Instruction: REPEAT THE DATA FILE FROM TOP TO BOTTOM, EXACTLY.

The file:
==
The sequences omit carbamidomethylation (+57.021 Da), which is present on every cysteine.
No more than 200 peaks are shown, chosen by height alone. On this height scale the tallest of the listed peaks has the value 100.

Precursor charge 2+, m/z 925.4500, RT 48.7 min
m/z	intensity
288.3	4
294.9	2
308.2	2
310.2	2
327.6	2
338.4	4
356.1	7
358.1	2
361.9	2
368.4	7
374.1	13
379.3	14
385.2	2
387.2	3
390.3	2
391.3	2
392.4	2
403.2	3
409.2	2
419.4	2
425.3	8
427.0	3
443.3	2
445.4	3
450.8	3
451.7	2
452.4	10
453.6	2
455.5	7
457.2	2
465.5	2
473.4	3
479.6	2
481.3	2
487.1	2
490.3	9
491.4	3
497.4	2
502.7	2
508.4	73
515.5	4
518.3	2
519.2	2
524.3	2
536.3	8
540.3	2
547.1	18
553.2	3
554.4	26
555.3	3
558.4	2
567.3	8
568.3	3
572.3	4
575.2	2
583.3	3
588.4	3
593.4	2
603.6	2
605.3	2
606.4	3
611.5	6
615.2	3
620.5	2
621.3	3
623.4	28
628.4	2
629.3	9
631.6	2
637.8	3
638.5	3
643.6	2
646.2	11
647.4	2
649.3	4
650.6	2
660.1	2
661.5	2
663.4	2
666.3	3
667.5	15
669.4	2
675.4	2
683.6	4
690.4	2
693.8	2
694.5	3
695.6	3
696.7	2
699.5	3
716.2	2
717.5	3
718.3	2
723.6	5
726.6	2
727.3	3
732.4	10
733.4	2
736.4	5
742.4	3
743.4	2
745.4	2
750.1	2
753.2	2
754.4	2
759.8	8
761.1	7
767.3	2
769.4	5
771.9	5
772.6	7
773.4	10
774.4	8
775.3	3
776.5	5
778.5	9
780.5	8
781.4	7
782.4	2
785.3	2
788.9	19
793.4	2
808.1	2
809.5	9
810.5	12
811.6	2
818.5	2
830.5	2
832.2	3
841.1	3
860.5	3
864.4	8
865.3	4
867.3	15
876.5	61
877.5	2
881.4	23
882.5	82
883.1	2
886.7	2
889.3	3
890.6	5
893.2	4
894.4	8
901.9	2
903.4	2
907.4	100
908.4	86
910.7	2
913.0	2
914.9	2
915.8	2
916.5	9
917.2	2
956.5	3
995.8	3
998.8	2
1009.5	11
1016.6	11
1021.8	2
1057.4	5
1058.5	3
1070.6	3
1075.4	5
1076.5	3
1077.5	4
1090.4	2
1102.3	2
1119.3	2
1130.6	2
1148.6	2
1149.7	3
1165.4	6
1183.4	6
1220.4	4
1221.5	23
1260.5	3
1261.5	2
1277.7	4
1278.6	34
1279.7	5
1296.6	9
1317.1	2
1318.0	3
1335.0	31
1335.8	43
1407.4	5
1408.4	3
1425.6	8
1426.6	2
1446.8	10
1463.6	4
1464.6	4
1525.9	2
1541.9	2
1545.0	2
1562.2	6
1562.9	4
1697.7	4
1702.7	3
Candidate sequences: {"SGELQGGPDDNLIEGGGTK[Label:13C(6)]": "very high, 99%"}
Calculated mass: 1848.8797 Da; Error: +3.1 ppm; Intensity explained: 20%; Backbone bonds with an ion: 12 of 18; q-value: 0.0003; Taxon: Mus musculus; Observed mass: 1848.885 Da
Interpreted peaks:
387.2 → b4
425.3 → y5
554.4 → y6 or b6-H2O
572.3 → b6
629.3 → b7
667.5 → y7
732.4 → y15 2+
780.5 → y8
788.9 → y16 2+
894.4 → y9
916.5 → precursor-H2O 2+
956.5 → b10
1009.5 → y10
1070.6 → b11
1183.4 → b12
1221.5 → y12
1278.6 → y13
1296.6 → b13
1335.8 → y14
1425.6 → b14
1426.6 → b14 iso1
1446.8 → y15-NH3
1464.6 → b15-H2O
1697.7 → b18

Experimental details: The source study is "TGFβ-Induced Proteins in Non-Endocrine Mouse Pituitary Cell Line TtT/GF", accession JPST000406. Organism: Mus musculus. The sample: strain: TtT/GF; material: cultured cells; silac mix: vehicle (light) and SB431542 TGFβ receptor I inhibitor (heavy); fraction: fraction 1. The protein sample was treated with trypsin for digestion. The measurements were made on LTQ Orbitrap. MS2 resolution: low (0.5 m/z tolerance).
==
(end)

The sequences omit carbamidomethylation (+57.021 Da), which is present on every cysteine.
No more than 200 peaks are shown, chosen by height alone. On this height scale the tallest of the listed peaks has the value 100.

Precursor charge 2+, m/z 925.4500, RT 48.7 min
m/z	intensity
288.3	4
294.9	2
308.2	2
310.2	2
327.6	2
338.4	4
356.1	7
358.1	2
361.9	2
368.4	7
374.1	13
379.3	14
385.2	2
387.2	3
390.3	2
391.3	2
392.4	2
403.2	3
409.2	2
419.4	2
425.3	8
427.0	3
443.3	2
445.4	3
450.8	3
451.7	2
452.4	10
453.6	2
455.5	7
457.2	2
465.5	2
473.4	3
479.6	2
481.3	2
487.1	2
490.3	9
491.4	3
497.4	2
502.7	2
508.4	73
515.5	4
518.3	2
519.2	2
524.3	2
536.3	8
540.3	2
547.1	18
553.2	3
554.4	26
555.3	3
558.4	2
567.3	8
568.3	3
572.3	4
575.2	2
583.3	3
588.4	3
593.4	2
603.6	2
605.3	2
606.4	3
611.5	6
615.2	3
620.5	2
621.3	3
623.4	28
628.4	2
629.3	9
631.6	2
637.8	3
638.5	3
643.6	2
646.2	11
647.4	2
649.3	4
650.6	2
660.1	2
661.5	2
663.4	2
666.3	3
667.5	15
669.4	2
675.4	2
683.6	4
690.4	2
693.8	2
694.5	3
695.6	3
696.7	2
699.5	3
716.2	2
717.5	3
718.3	2
723.6	5
726.6	2
727.3	3
732.4	10
733.4	2
736.4	5
742.4	3
743.4	2
745.4	2
750.1	2
753.2	2
754.4	2
759.8	8
761.1	7
767.3	2
769.4	5
771.9	5
772.6	7
773.4	10
774.4	8
775.3	3
776.5	5
778.5	9
780.5	8
781.4	7
782.4	2
785.3	2
788.9	19
793.4	2
808.1	2
809.5	9
810.5	12
811.6	2
818.5	2
830.5	2
832.2	3
841.1	3
860.5	3
864.4	8
865.3	4
867.3	15
876.5	61
877.5	2
881.4	23
882.5	82
883.1	2
886.7	2
889.3	3
890.6	5
893.2	4
894.4	8
901.9	2
903.4	2
907.4	100
908.4	86
910.7	2
913.0	2
914.9	2
915.8	2
916.5	9
917.2	2
956.5	3
995.8	3
998.8	2
1009.5	11
1016.6	11
1021.8	2
1057.4	5
1058.5	3
1070.6	3
1075.4	5
1076.5	3
1077.5	4
1090.4	2
1102.3	2
1119.3	2
1130.6	2
1148.6	2
1149.7	3
1165.4	6
1183.4	6
1220.4	4
1221.5	23
1260.5	3
1261.5	2
1277.7	4
1278.6	34
1279.7	5
1296.6	9
1317.1	2
1318.0	3
1335.0	31
1335.8	43
1407.4	5
1408.4	3
1425.6	8
1426.6	2
1446.8	10
1463.6	4
1464.6	4
1525.9	2
1541.9	2
1545.0	2
1562.2	6
1562.9	4
1697.7	4
1702.7	3
Candidate sequences: {"SGELQGGPDDNLIEGGGTK[Label:13C(6)]": "very high, 99%"}
Calculated mass: 1848.8797 Da; Error: +3.1 ppm; Intensity explained: 20%; Backbone bonds with an ion: 12 of 18; q-value: 0.0003; Taxon: Mus musculus; Observed mass: 1848.885 Da
Interpreted peaks:
387.2 → b4
425.3 → y5
554.4 → y6 or b6-H2O
572.3 → b6
629.3 → b7
667.5 → y7
732.4 → y15 2+
780.5 → y8
788.9 → y16 2+
894.4 → y9
916.5 → precursor-H2O 2+
956.5 → b10
1009.5 → y10
1070.6 → b11
1183.4 → b12
1221.5 → y12
1278.6 → y13
1296.6 → b13
1335.8 → y14
1425.6 → b14
1426.6 → b14 iso1
1446.8 → y15-NH3
1464.6 → b15-H2O
1697.7 → b18

Experimental details: The source study is "TGFβ-Induced Proteins in Non-Endocrine Mouse Pituitary Cell Line TtT/GF", accession JPST000406. Organism: Mus musculus. The sample: strain: TtT/GF; material: cultured cells; silac mix: vehicle (light) and SB431542 TGFβ receptor I inhibitor (heavy); fraction: fraction 1. The protein sample was treated with trypsin for digestion. The measurements were made on LTQ Orbitrap. MS2 resolution: low (0.5 m/z tolerance).